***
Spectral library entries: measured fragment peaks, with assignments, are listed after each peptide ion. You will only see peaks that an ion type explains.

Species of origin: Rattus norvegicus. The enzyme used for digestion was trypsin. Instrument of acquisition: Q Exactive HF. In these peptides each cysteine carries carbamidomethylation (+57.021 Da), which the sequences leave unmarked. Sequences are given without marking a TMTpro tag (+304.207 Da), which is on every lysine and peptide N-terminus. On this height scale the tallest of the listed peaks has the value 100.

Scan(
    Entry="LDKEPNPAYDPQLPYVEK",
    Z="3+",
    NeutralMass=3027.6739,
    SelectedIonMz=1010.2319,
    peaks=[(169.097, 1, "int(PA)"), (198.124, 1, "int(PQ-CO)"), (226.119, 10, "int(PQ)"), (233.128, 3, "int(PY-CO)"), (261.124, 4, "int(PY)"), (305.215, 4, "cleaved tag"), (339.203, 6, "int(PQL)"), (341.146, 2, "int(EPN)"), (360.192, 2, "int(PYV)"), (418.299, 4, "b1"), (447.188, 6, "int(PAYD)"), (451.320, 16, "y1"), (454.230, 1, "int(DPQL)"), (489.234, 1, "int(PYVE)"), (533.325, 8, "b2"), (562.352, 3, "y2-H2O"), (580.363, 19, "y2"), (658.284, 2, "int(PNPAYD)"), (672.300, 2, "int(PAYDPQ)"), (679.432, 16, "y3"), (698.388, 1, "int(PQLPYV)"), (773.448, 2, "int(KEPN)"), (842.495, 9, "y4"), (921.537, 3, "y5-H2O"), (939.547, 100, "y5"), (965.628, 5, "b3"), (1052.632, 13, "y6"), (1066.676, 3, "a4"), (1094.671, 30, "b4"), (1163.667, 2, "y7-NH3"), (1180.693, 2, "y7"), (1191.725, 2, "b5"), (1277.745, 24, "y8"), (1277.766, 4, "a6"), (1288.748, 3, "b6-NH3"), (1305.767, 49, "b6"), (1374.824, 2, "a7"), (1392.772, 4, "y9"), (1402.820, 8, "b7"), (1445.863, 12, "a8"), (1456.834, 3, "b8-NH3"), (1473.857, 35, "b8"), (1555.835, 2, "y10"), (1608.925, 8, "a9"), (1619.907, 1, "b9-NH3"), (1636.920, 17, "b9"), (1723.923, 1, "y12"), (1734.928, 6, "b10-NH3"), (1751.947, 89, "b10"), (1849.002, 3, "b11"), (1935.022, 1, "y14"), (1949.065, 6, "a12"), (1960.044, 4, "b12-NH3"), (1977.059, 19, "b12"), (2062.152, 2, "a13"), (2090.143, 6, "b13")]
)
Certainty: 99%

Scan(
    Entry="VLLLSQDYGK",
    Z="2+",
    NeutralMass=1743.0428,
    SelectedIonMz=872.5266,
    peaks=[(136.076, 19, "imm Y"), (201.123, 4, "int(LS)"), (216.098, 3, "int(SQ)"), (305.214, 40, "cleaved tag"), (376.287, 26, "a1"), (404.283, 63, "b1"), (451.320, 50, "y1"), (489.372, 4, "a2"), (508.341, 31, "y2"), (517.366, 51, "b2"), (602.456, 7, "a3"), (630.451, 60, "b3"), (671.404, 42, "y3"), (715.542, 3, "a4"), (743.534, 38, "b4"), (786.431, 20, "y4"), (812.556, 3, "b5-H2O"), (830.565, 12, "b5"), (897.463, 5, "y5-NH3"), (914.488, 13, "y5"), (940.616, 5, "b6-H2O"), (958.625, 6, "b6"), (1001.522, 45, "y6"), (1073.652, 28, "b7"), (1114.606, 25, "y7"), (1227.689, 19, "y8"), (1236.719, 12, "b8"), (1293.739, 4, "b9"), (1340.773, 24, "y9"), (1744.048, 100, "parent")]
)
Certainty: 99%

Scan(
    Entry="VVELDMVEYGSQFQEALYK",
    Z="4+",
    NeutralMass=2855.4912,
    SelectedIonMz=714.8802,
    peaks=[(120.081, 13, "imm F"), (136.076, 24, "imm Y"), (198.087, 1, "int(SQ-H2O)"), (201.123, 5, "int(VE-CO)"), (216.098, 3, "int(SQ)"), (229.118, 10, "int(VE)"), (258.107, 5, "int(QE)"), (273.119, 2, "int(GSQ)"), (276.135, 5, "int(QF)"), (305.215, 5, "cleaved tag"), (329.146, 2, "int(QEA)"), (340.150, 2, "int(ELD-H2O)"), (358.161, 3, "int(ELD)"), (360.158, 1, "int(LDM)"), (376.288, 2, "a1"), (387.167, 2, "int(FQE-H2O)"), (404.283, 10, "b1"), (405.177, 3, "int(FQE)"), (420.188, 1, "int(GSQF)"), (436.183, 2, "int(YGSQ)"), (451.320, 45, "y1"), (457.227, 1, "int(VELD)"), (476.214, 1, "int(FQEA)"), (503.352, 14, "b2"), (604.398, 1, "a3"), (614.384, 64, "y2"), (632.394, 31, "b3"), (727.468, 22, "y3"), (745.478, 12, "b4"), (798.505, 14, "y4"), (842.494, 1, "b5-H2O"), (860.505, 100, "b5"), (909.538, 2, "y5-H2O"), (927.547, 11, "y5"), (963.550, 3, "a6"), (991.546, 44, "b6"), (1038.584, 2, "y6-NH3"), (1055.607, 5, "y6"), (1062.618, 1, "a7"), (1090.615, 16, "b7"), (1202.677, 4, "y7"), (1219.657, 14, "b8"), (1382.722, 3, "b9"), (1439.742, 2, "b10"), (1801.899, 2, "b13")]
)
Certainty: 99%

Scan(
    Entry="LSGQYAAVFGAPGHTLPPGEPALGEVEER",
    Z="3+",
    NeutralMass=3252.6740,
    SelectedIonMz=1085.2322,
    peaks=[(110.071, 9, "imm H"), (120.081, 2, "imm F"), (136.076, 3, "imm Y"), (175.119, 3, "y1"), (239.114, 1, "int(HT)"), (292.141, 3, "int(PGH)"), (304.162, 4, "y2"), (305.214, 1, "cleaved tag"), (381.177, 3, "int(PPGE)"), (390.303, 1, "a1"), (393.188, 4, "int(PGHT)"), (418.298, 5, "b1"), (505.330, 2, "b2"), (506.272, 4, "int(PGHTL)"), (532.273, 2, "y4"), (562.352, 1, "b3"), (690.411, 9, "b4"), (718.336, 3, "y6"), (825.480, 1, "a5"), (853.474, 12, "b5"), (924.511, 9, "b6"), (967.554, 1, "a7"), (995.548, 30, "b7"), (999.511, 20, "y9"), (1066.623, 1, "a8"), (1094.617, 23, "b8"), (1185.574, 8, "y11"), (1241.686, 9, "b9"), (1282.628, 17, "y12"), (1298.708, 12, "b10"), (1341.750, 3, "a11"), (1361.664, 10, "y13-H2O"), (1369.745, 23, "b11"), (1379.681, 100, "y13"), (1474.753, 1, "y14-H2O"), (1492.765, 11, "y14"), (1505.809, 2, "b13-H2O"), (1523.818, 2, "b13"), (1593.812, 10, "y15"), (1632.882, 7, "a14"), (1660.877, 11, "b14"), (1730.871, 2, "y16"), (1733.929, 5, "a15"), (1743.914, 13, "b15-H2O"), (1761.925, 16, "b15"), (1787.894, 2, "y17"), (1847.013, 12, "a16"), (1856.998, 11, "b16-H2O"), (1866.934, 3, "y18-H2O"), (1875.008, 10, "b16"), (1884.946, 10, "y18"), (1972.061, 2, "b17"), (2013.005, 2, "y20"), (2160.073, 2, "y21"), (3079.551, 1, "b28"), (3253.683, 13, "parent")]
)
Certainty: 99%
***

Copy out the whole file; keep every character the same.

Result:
Spectral library entries: measured fragment peaks, with assignments, are listed after each peptide ion. You will only see peaks that an ion type explains.

Species of origin: Rattus norvegicus. The enzyme used for digestion was trypsin. Instrument of acquisition: Q Exactive HF. In these peptides each cysteine carries carbamidomethylation (+57.021 Da), which the sequences leave unmarked. Sequences are given without marking a TMTpro tag (+304.207 Da), which is on every lysine and peptide N-terminus. On this height scale the tallest of the listed peaks has the value 100.

Scan(
    Entry="LDKEPNPAYDPQLPYVEK",
    Z="3+",
    NeutralMass=3027.6739,
    SelectedIonMz=1010.2319,
    peaks=[(169.097, 1, "int(PA)"), (198.124, 1, "int(PQ-CO)"), (226.119, 10, "int(PQ)"), (233.128, 3, "int(PY-CO)"), (261.124, 4, "int(PY)"), (305.215, 4, "cleaved tag"), (339.203, 6, "int(PQL)"), (341.146, 2, "int(EPN)"), (360.192, 2, "int(PYV)"), (418.299, 4, "b1"), (447.188, 6, "int(PAYD)"), (451.320, 16, "y1"), (454.230, 1, "int(DPQL)"), (489.234, 1, "int(PYVE)"), (533.325, 8, "b2"), (562.352, 3, "y2-H2O"), (580.363, 19, "y2"), (658.284, 2, "int(PNPAYD)"), (672.300, 2, "int(PAYDPQ)"), (679.432, 16, "y3"), (698.388, 1, "int(PQLPYV)"), (773.448, 2, "int(KEPN)"), (842.495, 9, "y4"), (921.537, 3, "y5-H2O"), (939.547, 100, "y5"), (965.628, 5, "b3"), (1052.632, 13, "y6"), (1066.676, 3, "a4"), (1094.671, 30, "b4"), (1163.667, 2, "y7-NH3"), (1180.693, 2, "y7"), (1191.725, 2, "b5"), (1277.745, 24, "y8"), (1277.766, 4, "a6"), (1288.748, 3, "b6-NH3"), (1305.767, 49, "b6"), (1374.824, 2, "a7"), (1392.772, 4, "y9"), (1402.820, 8, "b7"), (1445.863, 12, "a8"), (1456.834, 3, "b8-NH3"), (1473.857, 35, "b8"), (1555.835, 2, "y10"), (1608.925, 8, "a9"), (1619.907, 1, "b9-NH3"), (1636.920, 17, "b9"), (1723.923, 1, "y12"), (1734.928, 6, "b10-NH3"), (1751.947, 89, "b10"), (1849.002, 3, "b11"), (1935.022, 1, "y14"), (1949.065, 6, "a12"), (1960.044, 4, "b12-NH3"), (1977.059, 19, "b12"), (2062.152, 2, "a13"), (2090.143, 6, "b13")]
)
Certainty: 99%

Scan(
    Entry="VLLLSQDYGK",
    Z="2+",
    NeutralMass=1743.0428,
    SelectedIonMz=872.5266,
    peaks=[(136.076, 19, "imm Y"), (201.123, 4, "int(LS)"), (216.098, 3, "int(SQ)"), (305.214, 40, "cleaved tag"), (376.287, 26, "a1"), (404.283, 63, "b1"), (451.320, 50, "y1"), (489.372, 4, "a2"), (508.341, 31, "y2"), (517.366, 51, "b2"), (602.456, 7, "a3"), (630.451, 60, "b3"), (671.404, 42, "y3"), (715.542, 3, "a4"), (743.534, 38, "b4"), (786.431, 20, "y4"), (812.556, 3, "b5-H2O"), (830.565, 12, "b5"), (897.463, 5, "y5-NH3"), (914.488, 13, "y5"), (940.616, 5, "b6-H2O"), (958.625, 6, "b6"), (1001.522, 45, "y6"), (1073.652, 28, "b7"), (1114.606, 25, "y7"), (1227.689, 19, "y8"), (1236.719, 12, "b8"), (1293.739, 4, "b9"), (1340.773, 24, "y9"), (1744.048, 100, "parent")]
)
Certainty: 99%

Scan(
    Entry="VVELDMVEYGSQFQEALYK",
    Z="4+",
    NeutralMass=2855.4912,
    SelectedIonMz=714.8802,
    peaks=[(120.081, 13, "imm F"), (136.076, 24, "imm Y"), (198.087, 1, "int(SQ-H2O)"), (201.123, 5, "int(VE-CO)"), (216.098, 3, "int(SQ)"), (229.118, 10, "int(VE)"), (258.107, 5, "int(QE)"), (273.119, 2, "int(GSQ)"), (276.135, 5, "int(QF)"), (305.215, 5, "cleaved tag"), (329.146, 2, "int(QEA)"), (340.150, 2, "int(ELD-H2O)"), (358.161, 3, "int(ELD)"), (360.158, 1, "int(LDM)"), (376.288, 2, "a1"), (387.167, 2, "int(FQE-H2O)"), (404.283, 10, "b1"), (405.177, 3, "int(FQE)"), (420.188, 1, "int(GSQF)"), (436.183, 2, "int(YGSQ)"), (451.320, 45, "y1"), (457.227, 1, "int(VELD)"), (476.214, 1, "int(FQEA)"), (503.352, 14, "b2"), (604.398, 1, "a3"), (614.384, 64, "y2"), (632.394, 31, "b3"), (727.468, 22, "y3"), (745.478, 12, "b4"), (798.505, 14, "y4"), (842.494, 1, "b5-H2O"), (860.505, 100, "b5"), (909.538, 2, "y5-H2O"), (927.547, 11, "y5"), (963.550, 3, "a6"), (991.546, 44, "b6"), (1038.584, 2, "y6-NH3"), (1055.607, 5, "y6"), (1062.618, 1, "a7"), (1090.615, 16, "b7"), (1202.677, 4, "y7"), (1219.657, 14, "b8"), (1382.722, 3, "b9"), (1439.742, 2, "b10"), (1801.899, 2, "b13")]
)
Certainty: 99%

Scan(
    Entry="LSGQYAAVFGAPGHTLPPGEPALGEVEER",
    Z="3+",
    NeutralMass=3252.6740,
    SelectedIonMz=1085.2322,
    peaks=[(110.071, 9, "imm H"), (120.081, 2, "imm F"), (136.076, 3, "imm Y"), (175.119, 3, "y1"), (239.114, 1, "int(HT)"), (292.141, 3, "int(PGH)"), (304.162, 4, "y2"), (305.214, 1, "cleaved tag"), (381.177, 3, "int(PPGE)"), (390.303, 1, "a1"), (393.188, 4, "int(PGHT)"), (418.298, 5, "b1"), (505.330, 2, "b2"), (506.272, 4, "int(PGHTL)"), (532.273, 2, "y4"), (562.352, 1, "b3"), (690.411, 9, "b4"), (718.336, 3, "y6"), (825.480, 1, "a5"), (853.474, 12, "b5"), (924.511, 9, "b6"), (967.554, 1, "a7"), (995.548, 30, "b7"), (999.511, 20, "y9"), (1066.623, 1, "a8"), (1094.617, 23, "b8"), (1185.574, 8, "y11"), (1241.686, 9, "b9"), (1282.628, 17, "y12"), (1298.708, 12, "b10"), (1341.750, 3, "a11"), (1361.664, 10, "y13-H2O"), (1369.745, 23, "b11"), (1379.681, 100, "y13"), (1474.753, 1, "y14-H2O"), (1492.765, 11, "y14"), (1505.809, 2, "b13-H2O"), (1523.818, 2, "b13"), (1593.812, 10, "y15"), (1632.882, 7, "a14"), (1660.877, 11, "b14"), (1730.871, 2, "y16"), (1733.929, 5, "a15"), (1743.914, 13, "b15-H2O"), (1761.925, 16, "b15"), (1787.894, 2, "y17"), (1847.013, 12, "a16"), (1856.998, 11, "b16-H2O"), (1866.934, 3, "y18-H2O"), (1875.008, 10, "b16"), (1884.946, 10, "y18"), (1972.061, 2, "b17"), (2013.005, 2, "y20"), (2160.073, 2, "y21"), (3079.551, 1, "b28"), (3253.683, 13, "parent")]
)
Certainty: 99%